“He hit a home run in his last business deal.”
“All I’m asking for is a level playing field.”
“There are many candidates but it’s really a two-horse race.”
“I’ve done my part. Now the ball is in your court.”
“Your performance on the job is below par.”
There are hundreds of these sports idioms used every day, bite-size metaphors for different aspects of the grand game of life.
Almost everyone I know has played at least one sport in their life. Many people, I believe, regard sports not as a luxury, but almost as a need, to live completely. Since childhood, I have taken up every sport I could that caught my fancy: basketball, track and field, cross-country and long distance running, martial arts, practical shooting, tennis and golf (for the senior years).
When I retired from full-time corporate work, I noticed that without the discipline of a rigorous daily schedule, I was beginning to get physically complacent.
One day, as I was being driven in the passive comfort of my vehicle, I saw a young woman on a motorcycle zooming along and weaving through traffic. I thought that this could be the antidote to my creeping complacency.
If a young female could do it with such ease, there was no reason an aging male couldn’t. So at age 62, I jumped on my first motorcycle and haven’t stopped riding since.
But as I immersed myself in this new pursuit, I asked myself if I had taken it up just to keep my mental concentration and physical reflexes sharp. After a lot of honest introspection, I came to this unexpected realization: I took up the new challenge because I wanted to keep an active engagement with life.
Retirement had meant taking a step back, saying goodbye to the adrenaline-pumping challenges and uncertainties of an exciting career. Subconsciously, there was a need to replace it with another exciting activity with its own challenges and unknowns—in short, a “living” metaphor for the life I had just left behind.
This insight inspired a poem titled “Life is a Motorcycle Ride” in my latest book (“Poet on a Motorcycle”) whose first stanza reads: Life is a motorcycle ride— /The ride can be smooth, and the ride can be rough. / But it will often leave us feeling / we just haven’t had enough.
Probably the most dramatic example of the life/sports metaphor is how sports provides an outlet for the aggressive and violent tendencies of human nature which usually find expression in all-out war. These tendencies find “controlled” release in physically competitive sports, most particularly in the martial arts which are characterized by actual physical combat.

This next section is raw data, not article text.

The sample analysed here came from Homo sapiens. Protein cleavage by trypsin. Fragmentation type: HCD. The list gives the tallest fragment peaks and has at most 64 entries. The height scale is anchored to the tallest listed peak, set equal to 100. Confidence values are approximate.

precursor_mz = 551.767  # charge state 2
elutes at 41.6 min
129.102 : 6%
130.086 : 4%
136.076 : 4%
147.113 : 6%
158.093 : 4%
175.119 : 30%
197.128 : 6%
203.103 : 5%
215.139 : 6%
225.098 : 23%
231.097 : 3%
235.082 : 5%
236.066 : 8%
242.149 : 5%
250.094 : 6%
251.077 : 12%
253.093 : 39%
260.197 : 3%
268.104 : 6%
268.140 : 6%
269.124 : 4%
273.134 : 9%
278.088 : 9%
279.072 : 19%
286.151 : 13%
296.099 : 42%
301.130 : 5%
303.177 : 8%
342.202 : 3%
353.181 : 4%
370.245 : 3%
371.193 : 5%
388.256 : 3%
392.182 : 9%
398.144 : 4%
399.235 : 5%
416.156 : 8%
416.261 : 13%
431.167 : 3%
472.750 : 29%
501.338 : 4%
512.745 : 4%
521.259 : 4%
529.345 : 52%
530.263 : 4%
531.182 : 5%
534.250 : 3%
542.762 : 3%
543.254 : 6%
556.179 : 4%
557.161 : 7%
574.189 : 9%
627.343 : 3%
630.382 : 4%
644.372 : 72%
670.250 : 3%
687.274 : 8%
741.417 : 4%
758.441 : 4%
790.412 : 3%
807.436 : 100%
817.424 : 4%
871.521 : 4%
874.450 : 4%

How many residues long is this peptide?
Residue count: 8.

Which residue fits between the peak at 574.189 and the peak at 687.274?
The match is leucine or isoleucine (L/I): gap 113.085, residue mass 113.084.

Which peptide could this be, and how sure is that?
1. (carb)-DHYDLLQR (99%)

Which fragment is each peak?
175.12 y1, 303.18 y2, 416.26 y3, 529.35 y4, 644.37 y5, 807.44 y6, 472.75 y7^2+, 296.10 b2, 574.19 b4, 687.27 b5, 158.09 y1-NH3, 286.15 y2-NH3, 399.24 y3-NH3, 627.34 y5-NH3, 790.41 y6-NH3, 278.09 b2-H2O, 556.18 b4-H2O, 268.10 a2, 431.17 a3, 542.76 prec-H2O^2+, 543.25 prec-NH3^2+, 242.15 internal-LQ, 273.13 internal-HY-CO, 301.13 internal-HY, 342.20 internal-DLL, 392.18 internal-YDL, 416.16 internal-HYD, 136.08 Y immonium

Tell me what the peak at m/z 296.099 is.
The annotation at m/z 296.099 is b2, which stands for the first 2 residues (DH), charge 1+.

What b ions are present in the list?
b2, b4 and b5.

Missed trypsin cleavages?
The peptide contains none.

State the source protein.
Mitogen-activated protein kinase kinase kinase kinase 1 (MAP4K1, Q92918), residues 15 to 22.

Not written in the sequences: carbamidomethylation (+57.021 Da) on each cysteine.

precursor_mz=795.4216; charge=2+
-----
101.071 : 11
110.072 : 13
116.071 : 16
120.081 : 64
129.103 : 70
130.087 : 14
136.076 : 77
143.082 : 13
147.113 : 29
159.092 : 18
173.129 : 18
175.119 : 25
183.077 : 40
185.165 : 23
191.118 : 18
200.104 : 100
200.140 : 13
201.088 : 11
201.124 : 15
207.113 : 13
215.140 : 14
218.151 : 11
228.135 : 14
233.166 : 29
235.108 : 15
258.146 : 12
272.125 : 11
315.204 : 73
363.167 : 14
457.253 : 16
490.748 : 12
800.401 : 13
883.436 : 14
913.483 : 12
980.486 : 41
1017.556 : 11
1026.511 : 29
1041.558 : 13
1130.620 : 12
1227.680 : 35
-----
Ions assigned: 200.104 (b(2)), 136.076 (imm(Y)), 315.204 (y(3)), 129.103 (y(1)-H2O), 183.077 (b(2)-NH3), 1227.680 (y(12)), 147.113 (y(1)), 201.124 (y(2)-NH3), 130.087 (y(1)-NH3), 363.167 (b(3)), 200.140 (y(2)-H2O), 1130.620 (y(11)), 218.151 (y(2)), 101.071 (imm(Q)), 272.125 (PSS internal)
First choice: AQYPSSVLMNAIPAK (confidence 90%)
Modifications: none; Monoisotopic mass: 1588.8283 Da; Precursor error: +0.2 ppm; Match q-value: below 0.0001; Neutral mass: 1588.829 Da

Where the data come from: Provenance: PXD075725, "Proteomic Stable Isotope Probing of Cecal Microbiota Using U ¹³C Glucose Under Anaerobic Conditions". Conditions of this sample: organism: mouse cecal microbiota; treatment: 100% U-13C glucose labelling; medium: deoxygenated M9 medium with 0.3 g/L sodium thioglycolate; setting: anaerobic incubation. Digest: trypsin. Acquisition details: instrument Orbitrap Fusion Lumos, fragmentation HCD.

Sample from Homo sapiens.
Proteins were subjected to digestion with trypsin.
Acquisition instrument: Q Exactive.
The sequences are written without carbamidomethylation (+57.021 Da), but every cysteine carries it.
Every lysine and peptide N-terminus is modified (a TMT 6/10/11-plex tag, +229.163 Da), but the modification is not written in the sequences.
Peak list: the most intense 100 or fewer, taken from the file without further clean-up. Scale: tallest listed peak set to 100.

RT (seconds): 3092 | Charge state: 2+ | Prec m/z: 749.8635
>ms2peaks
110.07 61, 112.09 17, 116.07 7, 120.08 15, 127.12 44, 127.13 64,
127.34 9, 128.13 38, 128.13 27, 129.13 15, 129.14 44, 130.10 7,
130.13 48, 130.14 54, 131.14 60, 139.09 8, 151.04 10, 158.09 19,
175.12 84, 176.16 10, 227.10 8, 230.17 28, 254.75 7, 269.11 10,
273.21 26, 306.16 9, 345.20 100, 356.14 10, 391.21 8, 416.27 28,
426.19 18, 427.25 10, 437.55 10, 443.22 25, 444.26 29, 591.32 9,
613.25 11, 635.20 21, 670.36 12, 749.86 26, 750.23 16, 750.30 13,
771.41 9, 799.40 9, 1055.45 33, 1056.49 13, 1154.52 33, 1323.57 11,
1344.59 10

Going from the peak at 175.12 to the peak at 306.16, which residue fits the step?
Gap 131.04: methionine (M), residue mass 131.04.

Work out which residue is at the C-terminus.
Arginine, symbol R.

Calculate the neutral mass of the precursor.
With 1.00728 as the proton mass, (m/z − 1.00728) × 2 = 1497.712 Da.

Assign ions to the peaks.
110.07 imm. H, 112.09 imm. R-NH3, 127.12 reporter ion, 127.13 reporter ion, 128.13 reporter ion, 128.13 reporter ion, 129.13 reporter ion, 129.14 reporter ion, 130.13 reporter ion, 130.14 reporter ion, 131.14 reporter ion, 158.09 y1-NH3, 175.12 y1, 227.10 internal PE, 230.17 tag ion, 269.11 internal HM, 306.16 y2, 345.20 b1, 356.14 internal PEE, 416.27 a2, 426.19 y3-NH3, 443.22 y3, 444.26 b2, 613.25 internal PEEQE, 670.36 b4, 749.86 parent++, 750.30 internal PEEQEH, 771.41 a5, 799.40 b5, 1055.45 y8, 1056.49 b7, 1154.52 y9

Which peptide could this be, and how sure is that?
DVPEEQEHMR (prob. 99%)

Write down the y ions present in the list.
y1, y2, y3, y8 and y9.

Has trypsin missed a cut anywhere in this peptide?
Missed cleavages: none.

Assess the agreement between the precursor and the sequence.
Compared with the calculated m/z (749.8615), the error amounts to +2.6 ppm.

History provides an excellent example. In Greece, birthplace of the original Olympic Games, the waging of war between states was suspended to give way to the quadrennial holding of the Games, and citizens traveling from far-flung regions to attend the event were guaranteed safe passage to and from the venue.
Imagine how much death and destruction the world would be spared if nations agreed to resolve their differences through sports competition instead of armed conflict.
Life and sports share these important aspects (a few of many):
Competition. We compete throughout our lives: in school, at work and in the unending pursuit of our goals. The spirit of competition is the very heart of sports.
In the martial arts, the most aggressive type of “contact sports,” physical violence is the essential element. Their unfortunate analogy in life, on a much grander scale, is war and every form of violence inflicted on society. But in contrast, “noncontact” sports (they far outnumber the former), although still highly intense, also reflect the more “civilized” competitiveness of daily living.
Pursuing excellence. In life, we are constantly motivated by the specific goals we set for ourselves. In sports, an athlete’s goal is to achieve a certain time, a certain height, a certain length or a certain score in his particular event. At the very least, in both sports and life, our constant aim is to keep improving, to keep exceeding our previous best performance.
Skills. To prepare for life, we go to school, take special courses, learn on the job. So too, every sport requires a special set of skills. This is why athletes—from weekend amateurs to full-time professionals—train diligently for competition. For world-class athletes, like real-life overachievers, their chosen sport is their vocation and their whole world.
Fair play. “That’s not cricket” is a sports idiom we often hear when someone doesn’t play by the rules, cheats or takes unfair advantage in a real life situation.
Every sport has its own rules, but the final outcome of a game in some is automatic and leaves no room for doubt (as in the clocking of races or the measurements in field events), while in others, human judgement determines the winner (games scored by judges, referees and umpires). Here, the sportsmanship of the players and the fairness and integrity of the adjudicators are critical. In real life, there are daily opportunities to take shortcuts, to put one over others, to bribe or to take bribes. Or to play by the rules: That’s cricket!
Fortitude. How many times has a basketball team, down by 20 points in the last quarter, claw its way back to win the game? In life, how many times has an entrepreneur put up successive businesses, failing again and again, until the last one that becomes a huge success?
Marathons, triathlons, and cross-country cycling exemplify the ultimate in human endurance and determination. I have seen a marathon runner who sustained an injury but kept going, limping to the finish line in the dark, hours after the last runner before him had checked in. I have also seen a grandmother, who had to stop schooling early in life, proudly showing off her prized high school diploma after she went back to school and finally graduated in her 60s. —CONTRIBUTED
“I have failed over and over and over again in my life. And that is why I succeed.”—Michael Jordan